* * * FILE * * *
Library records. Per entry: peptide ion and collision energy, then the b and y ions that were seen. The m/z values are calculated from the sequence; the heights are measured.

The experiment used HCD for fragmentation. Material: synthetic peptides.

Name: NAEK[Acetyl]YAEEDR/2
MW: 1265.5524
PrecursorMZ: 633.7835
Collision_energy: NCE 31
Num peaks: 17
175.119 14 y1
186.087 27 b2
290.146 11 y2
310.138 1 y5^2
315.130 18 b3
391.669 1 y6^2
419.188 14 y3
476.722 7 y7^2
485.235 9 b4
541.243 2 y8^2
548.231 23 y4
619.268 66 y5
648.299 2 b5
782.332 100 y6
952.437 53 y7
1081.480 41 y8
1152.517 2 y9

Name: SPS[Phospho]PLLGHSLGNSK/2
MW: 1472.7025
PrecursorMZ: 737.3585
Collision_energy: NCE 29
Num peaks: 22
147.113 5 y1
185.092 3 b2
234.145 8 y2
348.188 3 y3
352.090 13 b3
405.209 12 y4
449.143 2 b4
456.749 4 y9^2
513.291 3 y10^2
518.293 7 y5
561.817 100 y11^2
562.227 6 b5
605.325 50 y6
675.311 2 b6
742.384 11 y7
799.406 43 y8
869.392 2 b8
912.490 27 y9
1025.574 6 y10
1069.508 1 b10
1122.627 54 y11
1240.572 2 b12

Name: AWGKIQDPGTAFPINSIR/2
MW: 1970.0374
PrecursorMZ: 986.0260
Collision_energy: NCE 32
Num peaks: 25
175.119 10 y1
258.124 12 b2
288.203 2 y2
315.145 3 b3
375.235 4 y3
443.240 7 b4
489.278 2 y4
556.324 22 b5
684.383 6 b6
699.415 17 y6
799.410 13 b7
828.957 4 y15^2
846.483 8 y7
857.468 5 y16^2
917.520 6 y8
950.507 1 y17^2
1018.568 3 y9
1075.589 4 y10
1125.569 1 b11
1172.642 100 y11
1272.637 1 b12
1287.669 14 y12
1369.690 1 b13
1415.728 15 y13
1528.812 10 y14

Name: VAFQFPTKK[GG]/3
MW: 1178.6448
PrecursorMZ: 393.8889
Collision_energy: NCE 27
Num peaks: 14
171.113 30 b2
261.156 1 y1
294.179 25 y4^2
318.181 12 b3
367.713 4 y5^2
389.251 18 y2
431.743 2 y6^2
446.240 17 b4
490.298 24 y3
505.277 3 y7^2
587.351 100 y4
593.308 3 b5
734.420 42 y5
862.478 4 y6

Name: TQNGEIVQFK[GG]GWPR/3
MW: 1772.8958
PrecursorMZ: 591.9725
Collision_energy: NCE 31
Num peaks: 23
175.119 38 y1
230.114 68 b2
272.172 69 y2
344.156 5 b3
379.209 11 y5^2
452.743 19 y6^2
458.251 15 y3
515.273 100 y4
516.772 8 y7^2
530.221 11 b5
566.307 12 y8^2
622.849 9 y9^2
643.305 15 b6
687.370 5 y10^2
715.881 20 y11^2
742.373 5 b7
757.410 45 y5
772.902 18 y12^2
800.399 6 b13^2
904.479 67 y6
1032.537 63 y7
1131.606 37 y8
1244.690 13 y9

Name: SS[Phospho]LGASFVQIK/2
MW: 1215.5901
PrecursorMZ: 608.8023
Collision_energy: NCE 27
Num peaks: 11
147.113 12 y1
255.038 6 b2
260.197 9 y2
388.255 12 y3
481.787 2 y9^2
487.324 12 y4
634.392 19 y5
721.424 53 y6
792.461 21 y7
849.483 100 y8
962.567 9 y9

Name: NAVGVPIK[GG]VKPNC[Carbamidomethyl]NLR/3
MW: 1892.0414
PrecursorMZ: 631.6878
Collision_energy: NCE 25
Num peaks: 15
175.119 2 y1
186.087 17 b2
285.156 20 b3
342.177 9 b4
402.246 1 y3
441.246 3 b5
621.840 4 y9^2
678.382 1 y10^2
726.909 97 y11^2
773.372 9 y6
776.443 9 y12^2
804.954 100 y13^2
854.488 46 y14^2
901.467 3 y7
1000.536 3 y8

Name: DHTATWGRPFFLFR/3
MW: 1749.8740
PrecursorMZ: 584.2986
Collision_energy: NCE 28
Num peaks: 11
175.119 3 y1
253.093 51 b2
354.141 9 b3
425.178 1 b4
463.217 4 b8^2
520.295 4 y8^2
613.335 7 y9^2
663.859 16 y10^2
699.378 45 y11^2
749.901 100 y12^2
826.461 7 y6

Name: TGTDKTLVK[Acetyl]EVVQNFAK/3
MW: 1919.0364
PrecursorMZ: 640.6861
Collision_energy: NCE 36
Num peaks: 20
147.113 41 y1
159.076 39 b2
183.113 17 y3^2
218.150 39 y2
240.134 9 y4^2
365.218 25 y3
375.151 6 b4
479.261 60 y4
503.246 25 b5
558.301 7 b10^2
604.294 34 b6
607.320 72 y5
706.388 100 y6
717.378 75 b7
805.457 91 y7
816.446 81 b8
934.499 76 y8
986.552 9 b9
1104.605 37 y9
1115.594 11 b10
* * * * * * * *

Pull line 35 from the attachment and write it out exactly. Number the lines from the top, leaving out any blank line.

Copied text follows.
405.209 12 y4